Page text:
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Machine Shop No.8, Chatham Maritime, to be used as a drive-in cinema and market in early 2021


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The towering shell of an historic building in Medway could be used as a drive-in cinema and market space in the new year.

The Grade II-listed Machine Shop 8 near the Chatham Dockside Outlet was bought by retail management firm WD Ltd in 2017, which gained planning permission to convert it into a 30,000 sq ft complex which would include a climbing wall and activity centre.

The space could hold up to 60 cars
The space could hold up to 60 cars

But the project has yet to be started and the shell of the building is still sat empty.

Now Anthony Sutton, centre manager for the Dockside Outlet, which is also run by WD Ltd, has applied for a premises licence to make use of the space in different ways over the coming months.

His vision is to offer drive-in cinema and theatre events and, perhaps, even an open-air market when Covid-19 tier restriction are reduced.

Mr Sutton, who is also a trustee for Chatham Maritime Trust, said the plan was still to eventually go ahead with the activity centre plan - but the pandemic had gotten in the way of development.

He said: "We don't perceive getting it off the ground for six to 12 months depending on how Covid and social distancing goes.

Anthony Sutton hopes events taking place at the machine shop could bring the community together during the ongoing pandemic
Anthony Sutton hopes events taking place at the machine shop could bring the community together during the ongoing pandemic

"Rather than the machine shop sit there like it has for many years doing nothing, can we do something that actually enhances the environment and the community?

"We're fully aware we've got residents on different sides and we understand reservations and concerns anyone might have - we're not looking to create noise pollution or cause noise problems, we're looking to add to the environment and wherever possible use technology to make it a unique experience."

The long-term plans for the building include a new frame around the existing one and then cladding the entire structure.

But in the short term, Mr Sutton believes its current form would be ideal for communal screenings and performances which would be required to adhere to social distancing guidelines.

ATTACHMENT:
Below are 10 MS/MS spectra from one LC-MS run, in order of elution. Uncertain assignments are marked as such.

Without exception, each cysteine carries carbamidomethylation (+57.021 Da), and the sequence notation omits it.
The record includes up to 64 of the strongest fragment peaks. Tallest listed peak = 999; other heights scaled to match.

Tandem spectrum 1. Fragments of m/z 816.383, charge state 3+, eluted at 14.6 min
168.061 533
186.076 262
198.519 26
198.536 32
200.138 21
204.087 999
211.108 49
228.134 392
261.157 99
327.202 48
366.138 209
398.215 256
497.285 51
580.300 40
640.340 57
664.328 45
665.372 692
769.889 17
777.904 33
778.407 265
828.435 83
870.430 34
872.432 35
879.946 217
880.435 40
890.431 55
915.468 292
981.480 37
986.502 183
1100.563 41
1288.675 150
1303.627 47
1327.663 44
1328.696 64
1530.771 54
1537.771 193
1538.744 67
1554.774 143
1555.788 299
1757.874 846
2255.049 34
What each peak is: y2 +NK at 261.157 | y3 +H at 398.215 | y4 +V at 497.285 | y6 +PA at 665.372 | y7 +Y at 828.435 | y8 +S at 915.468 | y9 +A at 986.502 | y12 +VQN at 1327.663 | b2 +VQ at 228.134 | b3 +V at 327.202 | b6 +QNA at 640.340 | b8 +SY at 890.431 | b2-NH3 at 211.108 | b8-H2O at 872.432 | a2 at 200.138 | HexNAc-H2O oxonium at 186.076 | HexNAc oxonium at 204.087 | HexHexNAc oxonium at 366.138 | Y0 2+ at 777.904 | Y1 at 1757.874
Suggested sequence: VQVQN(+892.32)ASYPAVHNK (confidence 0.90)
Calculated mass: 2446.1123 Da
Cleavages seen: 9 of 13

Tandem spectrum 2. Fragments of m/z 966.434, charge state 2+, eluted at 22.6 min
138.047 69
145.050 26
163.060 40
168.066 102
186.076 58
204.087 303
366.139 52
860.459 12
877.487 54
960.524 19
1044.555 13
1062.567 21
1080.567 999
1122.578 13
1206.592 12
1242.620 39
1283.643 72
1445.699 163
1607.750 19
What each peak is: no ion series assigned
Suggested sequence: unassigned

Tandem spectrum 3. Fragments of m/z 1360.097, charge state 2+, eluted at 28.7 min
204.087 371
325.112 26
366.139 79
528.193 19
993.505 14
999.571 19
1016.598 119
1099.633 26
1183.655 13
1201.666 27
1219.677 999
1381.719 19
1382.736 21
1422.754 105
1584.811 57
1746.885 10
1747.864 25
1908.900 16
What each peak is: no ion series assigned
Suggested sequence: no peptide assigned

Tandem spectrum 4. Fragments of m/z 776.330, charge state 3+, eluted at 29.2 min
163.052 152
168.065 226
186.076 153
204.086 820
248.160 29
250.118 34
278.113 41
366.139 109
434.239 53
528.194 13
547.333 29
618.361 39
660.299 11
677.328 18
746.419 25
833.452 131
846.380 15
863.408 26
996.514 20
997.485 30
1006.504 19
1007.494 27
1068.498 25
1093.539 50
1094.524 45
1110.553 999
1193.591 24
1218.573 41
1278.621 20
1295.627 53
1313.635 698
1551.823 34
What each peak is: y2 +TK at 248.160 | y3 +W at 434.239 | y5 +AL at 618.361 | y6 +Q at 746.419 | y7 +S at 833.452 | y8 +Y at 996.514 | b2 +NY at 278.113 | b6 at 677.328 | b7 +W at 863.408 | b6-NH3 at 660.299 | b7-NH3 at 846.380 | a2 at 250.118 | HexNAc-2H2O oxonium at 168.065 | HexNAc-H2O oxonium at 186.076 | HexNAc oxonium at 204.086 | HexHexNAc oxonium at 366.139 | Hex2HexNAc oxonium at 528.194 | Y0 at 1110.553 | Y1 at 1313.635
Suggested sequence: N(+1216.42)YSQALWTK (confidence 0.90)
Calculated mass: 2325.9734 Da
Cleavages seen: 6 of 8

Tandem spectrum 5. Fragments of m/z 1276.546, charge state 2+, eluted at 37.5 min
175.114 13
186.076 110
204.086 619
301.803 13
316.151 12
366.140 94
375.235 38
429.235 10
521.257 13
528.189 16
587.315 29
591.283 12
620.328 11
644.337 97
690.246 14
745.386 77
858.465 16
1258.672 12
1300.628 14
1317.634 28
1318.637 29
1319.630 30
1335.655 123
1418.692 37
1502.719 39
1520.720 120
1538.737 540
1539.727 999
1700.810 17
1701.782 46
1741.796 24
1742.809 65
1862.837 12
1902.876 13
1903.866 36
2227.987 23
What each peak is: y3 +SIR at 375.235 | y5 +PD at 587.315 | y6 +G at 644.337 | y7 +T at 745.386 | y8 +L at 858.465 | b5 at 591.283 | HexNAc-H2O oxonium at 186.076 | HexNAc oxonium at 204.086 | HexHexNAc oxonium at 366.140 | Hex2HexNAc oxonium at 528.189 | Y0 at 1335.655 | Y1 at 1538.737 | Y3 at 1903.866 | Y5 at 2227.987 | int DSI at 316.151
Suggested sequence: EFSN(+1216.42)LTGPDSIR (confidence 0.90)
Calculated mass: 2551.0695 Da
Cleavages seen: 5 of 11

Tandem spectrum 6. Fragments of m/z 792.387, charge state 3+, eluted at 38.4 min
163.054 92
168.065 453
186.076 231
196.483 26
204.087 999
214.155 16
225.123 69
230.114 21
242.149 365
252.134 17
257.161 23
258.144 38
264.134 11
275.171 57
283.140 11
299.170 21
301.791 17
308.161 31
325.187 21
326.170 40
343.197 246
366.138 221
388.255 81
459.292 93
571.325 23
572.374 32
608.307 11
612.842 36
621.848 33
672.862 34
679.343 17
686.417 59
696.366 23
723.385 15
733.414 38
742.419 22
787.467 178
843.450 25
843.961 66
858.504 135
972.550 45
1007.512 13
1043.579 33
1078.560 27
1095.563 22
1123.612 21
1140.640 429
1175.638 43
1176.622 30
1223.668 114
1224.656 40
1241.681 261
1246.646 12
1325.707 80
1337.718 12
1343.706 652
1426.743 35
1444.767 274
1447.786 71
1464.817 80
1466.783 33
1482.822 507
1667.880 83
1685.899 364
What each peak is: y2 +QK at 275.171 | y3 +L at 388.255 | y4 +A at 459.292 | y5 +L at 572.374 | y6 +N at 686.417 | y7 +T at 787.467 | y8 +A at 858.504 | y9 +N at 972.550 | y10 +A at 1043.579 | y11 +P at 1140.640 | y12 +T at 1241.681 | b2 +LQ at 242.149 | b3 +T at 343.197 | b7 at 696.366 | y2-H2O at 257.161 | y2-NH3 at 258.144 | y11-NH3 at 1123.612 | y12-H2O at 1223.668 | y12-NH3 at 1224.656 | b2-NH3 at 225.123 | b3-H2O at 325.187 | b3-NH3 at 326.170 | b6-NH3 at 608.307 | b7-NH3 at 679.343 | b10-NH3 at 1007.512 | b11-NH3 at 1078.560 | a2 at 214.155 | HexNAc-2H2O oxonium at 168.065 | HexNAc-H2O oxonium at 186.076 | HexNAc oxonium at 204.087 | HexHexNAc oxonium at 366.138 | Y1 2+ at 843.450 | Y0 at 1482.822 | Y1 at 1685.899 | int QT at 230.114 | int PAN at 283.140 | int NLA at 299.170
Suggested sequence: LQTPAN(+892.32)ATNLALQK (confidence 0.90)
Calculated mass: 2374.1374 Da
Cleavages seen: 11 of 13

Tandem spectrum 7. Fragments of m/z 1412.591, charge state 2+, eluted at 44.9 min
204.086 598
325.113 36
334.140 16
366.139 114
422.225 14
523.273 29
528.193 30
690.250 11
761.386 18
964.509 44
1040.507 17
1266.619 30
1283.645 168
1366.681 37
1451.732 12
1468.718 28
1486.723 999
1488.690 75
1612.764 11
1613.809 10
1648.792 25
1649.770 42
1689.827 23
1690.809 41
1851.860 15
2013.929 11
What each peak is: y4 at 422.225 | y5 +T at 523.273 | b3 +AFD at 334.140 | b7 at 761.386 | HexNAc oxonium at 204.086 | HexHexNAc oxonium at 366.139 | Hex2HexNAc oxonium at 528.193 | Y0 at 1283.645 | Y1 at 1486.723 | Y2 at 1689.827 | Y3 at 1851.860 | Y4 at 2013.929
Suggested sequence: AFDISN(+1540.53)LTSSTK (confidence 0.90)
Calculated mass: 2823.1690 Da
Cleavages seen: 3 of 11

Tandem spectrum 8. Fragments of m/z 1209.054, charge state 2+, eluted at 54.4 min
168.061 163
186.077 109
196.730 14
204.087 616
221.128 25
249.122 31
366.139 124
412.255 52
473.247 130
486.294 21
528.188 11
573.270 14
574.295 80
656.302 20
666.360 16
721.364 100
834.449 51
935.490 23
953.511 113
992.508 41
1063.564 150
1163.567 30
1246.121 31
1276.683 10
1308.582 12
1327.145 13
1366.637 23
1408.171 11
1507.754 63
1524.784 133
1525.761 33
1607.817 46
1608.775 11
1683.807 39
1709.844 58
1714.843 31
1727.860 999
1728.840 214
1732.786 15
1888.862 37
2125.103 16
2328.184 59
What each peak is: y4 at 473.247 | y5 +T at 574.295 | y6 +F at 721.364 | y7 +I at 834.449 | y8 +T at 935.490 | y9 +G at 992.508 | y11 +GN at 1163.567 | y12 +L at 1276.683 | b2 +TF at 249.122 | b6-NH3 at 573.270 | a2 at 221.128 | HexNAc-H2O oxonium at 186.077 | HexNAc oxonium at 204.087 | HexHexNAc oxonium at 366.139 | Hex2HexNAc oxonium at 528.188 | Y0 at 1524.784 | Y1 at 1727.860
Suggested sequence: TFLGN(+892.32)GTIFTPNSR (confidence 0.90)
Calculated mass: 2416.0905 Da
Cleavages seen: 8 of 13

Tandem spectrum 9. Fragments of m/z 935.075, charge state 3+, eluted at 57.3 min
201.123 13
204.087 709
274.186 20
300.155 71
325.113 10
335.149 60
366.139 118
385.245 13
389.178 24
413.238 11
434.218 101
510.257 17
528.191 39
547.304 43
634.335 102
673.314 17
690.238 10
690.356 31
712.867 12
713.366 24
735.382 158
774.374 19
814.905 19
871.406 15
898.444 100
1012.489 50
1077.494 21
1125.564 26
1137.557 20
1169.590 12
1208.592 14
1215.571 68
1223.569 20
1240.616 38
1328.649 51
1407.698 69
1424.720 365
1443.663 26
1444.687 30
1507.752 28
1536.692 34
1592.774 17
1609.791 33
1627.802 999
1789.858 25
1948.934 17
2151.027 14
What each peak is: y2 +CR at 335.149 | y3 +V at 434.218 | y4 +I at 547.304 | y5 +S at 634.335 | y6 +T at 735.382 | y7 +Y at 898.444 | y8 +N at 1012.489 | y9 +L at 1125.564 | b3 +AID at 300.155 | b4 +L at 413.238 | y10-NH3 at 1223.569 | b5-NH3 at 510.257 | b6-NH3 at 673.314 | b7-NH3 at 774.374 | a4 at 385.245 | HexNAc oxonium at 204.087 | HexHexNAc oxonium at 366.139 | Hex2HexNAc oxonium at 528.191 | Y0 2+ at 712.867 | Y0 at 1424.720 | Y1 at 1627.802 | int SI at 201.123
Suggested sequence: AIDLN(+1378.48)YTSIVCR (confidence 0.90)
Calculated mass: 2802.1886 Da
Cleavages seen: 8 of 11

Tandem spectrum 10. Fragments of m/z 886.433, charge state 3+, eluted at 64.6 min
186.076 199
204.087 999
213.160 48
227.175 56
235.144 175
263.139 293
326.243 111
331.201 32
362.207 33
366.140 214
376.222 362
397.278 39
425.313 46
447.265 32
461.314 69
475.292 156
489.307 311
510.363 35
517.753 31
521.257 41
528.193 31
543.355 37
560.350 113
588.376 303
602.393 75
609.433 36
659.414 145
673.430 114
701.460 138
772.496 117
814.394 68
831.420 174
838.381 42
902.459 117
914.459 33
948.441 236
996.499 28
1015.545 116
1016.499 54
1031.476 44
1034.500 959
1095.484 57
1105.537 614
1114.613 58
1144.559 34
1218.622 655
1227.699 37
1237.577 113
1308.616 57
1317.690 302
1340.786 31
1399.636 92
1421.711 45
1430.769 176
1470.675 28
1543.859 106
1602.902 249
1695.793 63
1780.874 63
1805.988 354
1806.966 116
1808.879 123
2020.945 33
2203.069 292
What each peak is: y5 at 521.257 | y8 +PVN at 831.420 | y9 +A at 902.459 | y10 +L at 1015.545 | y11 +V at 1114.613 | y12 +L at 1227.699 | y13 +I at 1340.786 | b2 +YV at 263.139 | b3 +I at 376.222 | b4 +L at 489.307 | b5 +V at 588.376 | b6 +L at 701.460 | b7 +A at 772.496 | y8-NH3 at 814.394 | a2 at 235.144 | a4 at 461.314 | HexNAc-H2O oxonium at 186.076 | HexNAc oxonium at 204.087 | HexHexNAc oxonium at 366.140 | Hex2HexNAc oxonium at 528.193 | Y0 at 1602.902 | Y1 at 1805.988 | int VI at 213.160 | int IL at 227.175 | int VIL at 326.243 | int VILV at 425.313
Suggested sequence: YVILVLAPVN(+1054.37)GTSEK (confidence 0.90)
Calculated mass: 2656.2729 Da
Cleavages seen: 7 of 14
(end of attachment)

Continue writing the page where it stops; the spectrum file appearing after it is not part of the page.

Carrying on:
He said: "Where people would be driving in there's no need to change the structure. We'd put stewards in place and show people where to park.

The structure sits behind the Dockside Outlet
The structure sits behind the Dockside Outlet

"Using the technology we'd run the sound into people's cars - you're not hearing loud bangs, crashes and wallops, which is something we've got no interest in doing."

The Dockside centre manager said up to 60 cars could fit inside.

The licence applied for would grant operating hours between 10am and 10pm but Mr Sutton said events would likely end around 9.30pm at the latest and would likely be on an infrequent basis.

He added: "We've got no intention to be detrimental to Chatham Maritime, more being complimentary to do it, and again giving people something to do.

"Everyone's had a very hard year this year. If we could have set up quick enough we would've loved to have done a week's worth of drive-in pantos."

The area has been redeveloped over the past few years to include restaurants and pubs alongside the outlet
The area has been redeveloped over the past few years to include restaurants and pubs alongside the outlet

If the application is agreed, Mr Sutton hopes to put the first event on in the new year.

The consultation end date for the premises licence is December 28, giving those who wish to an opportunity to query the plans with Medway and Gravesham Council Licensing Partnership.

Although the application licence includes the ability to sell alcohol on and off the premises, Mr Sutton said there were no plans to use the open-air structure as a bar or pub.

But he would not confirm whether plans to open a jazz club at the Dockside Outlet Centre would still be going ahead, based on an application submitted in February 2019.

What is the machine shop?

The structure has a lengthy history
The structure has a lengthy history

The steely structure was first erected in Woolwich in the mid-1800s as a dry dock cover by Fox Henderson & Co, a renowned company of engineers which built the ironwork for The Crystal Palace for The 1851 Great Exhibition.

They were also contracted to help construct the Rochester Bridge in 1850.

A dry dock cover is essential in the construction and maintenance of large ships, to keep them out of the elements as they are being worked on.

Dry docks house huge ships as they are being built, then are filled with water so the vessel can be propelled into the water.

The historic building in Chatham is believed to be the earliest surviving of its kind in existence.

The structure has been empty since the 1970s
The structure has been empty since the 1970s

When Woolwich dockyard was closed in 1869, the building was deconstructed and rebuilt in Chatham, where it now stands, and used as a machine shop by the Royal Navy.

A machine shop would have been a place where repairs were made to equipment in service by the Royal Navy.

But since the mid-1970s the structure has sat unused, following the Navy leaving Medway.

Read more: All the latest news for Medway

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